tl;dr There’s a new website called the Digital Humanities Literacy Guidebook, made for people just beginning their journeys into digital humanities, but hopefully still helpful for folks early in their career. It’s a crowdsourced resource that Carnegie Mellon University and the A.W. Mellon Foundation are offering to the world. We hope you will contribute!
Announcing the DHLG
Releasing a new website into the world is always a bit scary. Will people like it? Will they use it? Will they contribute?
I hope the Digital Humanities Literacy Guidebook (DHLG) will help people. We made it for people who are still in their DH-curious phase, but I suspect it’ll also be helpful for folks in the first several years of their DH career.
The DHLG is an incomplete map of a territory that’s still actively growing. It doesn’t offer a definition of digital humanities; instead, it introduces by example. The site offers dozens of short videos describing DH projects, as well as lists of resources, a topical glossary, job advice, and other helpful entry-points.
We first designed the DHLG to serve our local community in Pittsburgh, for our new graduate students who aren’t yet sure if they’ll pursue DH. But a lot of this is nationally and internationally relevant, so although we built this for local needs, we’re presenting this as a gift to, well, everyone.
In that spirit, we built the DHLG using jekyll, on github, for the community to contribute to as they like, for as long as I’m around to curate contributions. We welcome new videos and topical definitions, and edits to anything and everything, especially the lists of resources like grants and journals and recurring conferences. If you think a new page or navigation structure will help the community, get in touch, and we’ll figure out a way to make it work.
I realize there’s a bit of a barrier to entry. Github is more difficult to edit than a wiki. I’m sorry. This was the best solution we could come up with that would be inexpensive, unlikely to break, widely editable, and easily curatable. If you want to add something and you don’t know github, reach out to me and I’ll try to help.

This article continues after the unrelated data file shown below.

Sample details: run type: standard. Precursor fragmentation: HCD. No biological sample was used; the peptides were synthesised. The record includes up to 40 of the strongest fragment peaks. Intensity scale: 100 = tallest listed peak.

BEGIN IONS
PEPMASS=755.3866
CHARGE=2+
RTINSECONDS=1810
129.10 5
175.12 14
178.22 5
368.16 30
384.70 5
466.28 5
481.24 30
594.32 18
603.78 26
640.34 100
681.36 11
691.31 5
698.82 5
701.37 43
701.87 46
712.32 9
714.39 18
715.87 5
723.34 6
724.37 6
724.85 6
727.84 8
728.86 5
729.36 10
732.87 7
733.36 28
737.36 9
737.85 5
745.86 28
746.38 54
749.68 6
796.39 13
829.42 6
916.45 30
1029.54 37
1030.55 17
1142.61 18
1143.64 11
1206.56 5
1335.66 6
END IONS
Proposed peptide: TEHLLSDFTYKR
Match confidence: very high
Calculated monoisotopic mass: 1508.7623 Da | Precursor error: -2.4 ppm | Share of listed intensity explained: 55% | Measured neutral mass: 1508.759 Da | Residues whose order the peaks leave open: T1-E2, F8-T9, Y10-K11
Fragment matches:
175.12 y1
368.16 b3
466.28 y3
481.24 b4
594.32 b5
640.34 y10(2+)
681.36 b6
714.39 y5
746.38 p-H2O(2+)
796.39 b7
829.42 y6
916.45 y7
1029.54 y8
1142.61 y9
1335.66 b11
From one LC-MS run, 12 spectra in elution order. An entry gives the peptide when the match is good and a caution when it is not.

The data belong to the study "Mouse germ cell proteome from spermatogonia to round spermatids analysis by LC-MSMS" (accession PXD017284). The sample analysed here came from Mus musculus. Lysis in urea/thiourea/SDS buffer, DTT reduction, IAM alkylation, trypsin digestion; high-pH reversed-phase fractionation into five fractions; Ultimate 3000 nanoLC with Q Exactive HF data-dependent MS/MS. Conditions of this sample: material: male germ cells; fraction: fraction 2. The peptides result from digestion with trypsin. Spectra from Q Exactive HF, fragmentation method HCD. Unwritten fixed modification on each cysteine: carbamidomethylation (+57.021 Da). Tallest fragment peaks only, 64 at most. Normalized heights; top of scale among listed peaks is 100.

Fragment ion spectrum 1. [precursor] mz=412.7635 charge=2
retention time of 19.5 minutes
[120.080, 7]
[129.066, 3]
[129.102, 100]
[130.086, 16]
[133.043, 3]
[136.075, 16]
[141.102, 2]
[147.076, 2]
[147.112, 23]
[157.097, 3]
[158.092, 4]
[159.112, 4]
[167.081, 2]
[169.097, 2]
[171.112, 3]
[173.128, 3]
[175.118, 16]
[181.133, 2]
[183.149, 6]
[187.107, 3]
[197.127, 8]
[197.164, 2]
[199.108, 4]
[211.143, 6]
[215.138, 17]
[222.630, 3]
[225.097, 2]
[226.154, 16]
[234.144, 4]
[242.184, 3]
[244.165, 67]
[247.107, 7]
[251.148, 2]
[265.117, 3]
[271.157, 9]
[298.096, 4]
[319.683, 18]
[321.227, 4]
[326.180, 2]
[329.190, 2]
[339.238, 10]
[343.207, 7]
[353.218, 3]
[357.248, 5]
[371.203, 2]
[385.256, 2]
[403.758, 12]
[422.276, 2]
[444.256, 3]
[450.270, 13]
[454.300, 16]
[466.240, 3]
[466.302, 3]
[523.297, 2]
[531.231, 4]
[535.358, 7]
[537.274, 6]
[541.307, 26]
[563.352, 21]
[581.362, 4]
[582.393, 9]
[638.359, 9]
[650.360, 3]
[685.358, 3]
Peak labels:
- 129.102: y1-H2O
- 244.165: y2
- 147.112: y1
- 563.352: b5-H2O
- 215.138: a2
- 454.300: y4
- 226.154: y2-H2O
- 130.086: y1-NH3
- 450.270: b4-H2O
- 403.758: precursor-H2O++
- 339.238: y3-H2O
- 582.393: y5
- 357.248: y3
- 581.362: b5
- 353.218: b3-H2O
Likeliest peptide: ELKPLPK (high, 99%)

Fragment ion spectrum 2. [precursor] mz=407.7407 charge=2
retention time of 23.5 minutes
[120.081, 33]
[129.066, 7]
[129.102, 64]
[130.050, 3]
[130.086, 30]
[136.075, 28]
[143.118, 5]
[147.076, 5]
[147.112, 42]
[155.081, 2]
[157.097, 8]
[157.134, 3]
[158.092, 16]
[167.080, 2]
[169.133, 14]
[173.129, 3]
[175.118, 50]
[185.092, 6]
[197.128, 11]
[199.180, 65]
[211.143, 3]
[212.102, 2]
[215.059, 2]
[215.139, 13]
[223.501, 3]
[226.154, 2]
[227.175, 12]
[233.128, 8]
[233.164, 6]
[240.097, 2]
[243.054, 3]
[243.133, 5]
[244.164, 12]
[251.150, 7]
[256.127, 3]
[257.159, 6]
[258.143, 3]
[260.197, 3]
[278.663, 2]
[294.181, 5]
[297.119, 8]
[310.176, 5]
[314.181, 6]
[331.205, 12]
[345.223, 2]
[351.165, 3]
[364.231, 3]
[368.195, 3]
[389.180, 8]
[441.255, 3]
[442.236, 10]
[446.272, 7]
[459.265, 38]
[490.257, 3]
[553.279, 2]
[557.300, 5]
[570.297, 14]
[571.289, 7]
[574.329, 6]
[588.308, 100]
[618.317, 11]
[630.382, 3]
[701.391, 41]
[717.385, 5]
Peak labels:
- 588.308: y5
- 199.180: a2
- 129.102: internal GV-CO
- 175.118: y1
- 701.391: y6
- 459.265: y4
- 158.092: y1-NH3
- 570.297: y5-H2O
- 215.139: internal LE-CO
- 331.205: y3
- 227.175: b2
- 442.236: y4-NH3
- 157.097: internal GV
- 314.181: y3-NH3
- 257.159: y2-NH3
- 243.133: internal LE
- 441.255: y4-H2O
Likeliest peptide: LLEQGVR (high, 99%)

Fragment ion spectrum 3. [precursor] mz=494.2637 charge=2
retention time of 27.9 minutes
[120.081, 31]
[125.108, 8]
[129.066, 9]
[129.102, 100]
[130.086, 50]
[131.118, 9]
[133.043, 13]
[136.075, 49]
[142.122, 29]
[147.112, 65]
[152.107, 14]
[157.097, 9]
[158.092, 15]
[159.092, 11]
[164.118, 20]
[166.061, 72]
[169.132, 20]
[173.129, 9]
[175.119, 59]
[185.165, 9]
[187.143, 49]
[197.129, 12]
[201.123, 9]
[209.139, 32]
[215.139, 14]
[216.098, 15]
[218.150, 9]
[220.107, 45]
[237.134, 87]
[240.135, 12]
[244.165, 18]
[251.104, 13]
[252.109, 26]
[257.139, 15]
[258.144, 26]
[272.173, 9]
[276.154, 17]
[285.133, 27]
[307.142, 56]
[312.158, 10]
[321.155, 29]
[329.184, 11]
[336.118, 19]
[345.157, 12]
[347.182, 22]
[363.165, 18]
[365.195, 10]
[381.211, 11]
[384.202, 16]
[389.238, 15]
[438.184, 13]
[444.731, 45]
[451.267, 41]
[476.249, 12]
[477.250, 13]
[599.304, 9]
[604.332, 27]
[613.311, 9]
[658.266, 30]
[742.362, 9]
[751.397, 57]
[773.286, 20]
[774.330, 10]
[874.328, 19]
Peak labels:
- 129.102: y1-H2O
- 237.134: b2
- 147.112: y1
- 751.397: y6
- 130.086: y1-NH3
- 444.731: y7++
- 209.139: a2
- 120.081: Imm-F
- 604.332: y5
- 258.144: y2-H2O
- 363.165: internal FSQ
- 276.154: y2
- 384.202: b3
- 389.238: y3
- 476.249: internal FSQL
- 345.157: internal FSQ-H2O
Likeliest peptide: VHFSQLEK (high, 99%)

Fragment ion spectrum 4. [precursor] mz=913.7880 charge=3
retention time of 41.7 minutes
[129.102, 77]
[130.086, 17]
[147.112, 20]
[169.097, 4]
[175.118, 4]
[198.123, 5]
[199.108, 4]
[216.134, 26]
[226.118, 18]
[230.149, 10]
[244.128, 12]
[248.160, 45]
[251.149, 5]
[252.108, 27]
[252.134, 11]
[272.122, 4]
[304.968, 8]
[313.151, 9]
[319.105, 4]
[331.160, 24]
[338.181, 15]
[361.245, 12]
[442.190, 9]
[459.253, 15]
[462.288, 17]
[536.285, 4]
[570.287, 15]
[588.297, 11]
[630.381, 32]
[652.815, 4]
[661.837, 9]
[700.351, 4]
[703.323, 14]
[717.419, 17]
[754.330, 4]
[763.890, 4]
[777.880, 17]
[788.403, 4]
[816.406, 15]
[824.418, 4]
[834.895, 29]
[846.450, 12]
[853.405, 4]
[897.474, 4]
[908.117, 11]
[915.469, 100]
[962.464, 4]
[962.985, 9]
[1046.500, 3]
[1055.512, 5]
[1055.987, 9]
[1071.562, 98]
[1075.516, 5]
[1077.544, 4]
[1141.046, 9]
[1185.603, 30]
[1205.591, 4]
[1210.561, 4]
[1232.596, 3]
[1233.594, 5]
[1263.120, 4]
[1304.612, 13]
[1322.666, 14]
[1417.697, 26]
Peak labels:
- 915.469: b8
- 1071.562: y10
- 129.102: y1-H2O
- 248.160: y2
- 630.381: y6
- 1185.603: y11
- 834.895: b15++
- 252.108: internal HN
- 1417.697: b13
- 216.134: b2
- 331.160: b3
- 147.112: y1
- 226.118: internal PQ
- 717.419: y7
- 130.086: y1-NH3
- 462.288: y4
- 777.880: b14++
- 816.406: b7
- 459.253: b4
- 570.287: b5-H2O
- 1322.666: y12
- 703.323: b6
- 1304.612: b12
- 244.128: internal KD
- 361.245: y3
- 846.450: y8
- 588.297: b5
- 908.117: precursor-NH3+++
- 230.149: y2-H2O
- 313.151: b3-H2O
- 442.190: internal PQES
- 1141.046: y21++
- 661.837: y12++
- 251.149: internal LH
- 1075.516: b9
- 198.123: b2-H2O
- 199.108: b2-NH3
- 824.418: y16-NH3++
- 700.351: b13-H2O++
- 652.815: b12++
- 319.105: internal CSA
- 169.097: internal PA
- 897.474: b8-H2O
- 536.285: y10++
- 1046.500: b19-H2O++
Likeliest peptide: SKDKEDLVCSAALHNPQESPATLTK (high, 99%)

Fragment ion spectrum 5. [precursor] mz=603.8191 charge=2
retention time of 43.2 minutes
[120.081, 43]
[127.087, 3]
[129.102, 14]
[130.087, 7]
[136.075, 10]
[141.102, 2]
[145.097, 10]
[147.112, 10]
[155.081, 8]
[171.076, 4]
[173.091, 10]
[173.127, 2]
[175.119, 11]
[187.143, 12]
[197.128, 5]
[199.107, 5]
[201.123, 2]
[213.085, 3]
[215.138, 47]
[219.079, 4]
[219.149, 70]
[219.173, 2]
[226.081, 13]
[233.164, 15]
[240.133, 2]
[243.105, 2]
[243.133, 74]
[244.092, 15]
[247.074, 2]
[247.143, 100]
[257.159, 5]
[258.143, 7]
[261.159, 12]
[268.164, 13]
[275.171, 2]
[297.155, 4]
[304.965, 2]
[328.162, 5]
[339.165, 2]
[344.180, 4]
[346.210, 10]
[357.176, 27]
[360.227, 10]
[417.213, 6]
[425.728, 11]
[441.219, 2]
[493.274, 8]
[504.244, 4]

If you do know github and you want to share editorial duties with me, dealing with pull requests and the like, please do let me know. I can use the help!
The DHLG is already crowdsourced. A lot of the lists come directly from Alex Gil and Dennis Tenen’s DHNotes page at Columbia, which is a very similar effort. We’ve slightly updated some links, and added some new information, but we rely heavily on them and their initial collaborators.
The job resources section includes editorial advice written by Matthew Hannah (Purdue University), slightly modified on import. Lauren Tilton (University of Richmond) offered the initial list of DH organizations. Zoe LeBlanc (Princeton University) collaborated on curating the hiring interviews, which are not yet released but will be soon. Hannah Alpert-Abrams (Program Office in DH) wrote the entry on Black DH in the glossary.
What I’m trying to say is we’re standing on the shoulders of giants. Thank you everyone who has already contributed to the site. We certainly couldn’t have done it without you.
Who’s we? I steered the ship, and filled in all the cracks when necessary. Susan Grunewald (Pitt) wrote most of the original text and did the majority of content-related tasks, including fighting with markdown. Matt Lincoln (CMU) oversaw the technical development, which was implemented by the Agile Humanities Agency. From their team, Dean Irvine, Bill Kennedy, and Matt Milner were particularly helpful.
None of this would have been possible without the A.W. Mellon Foundation, who generously funded most DH that’s gone on at CMU over the last five years.
The DHLG is a gift from all of us to you. I hope it’s useful, and that you help us turn it from a Pittsburgh site that’s useful for others, into an internationally relevant resource for years to come.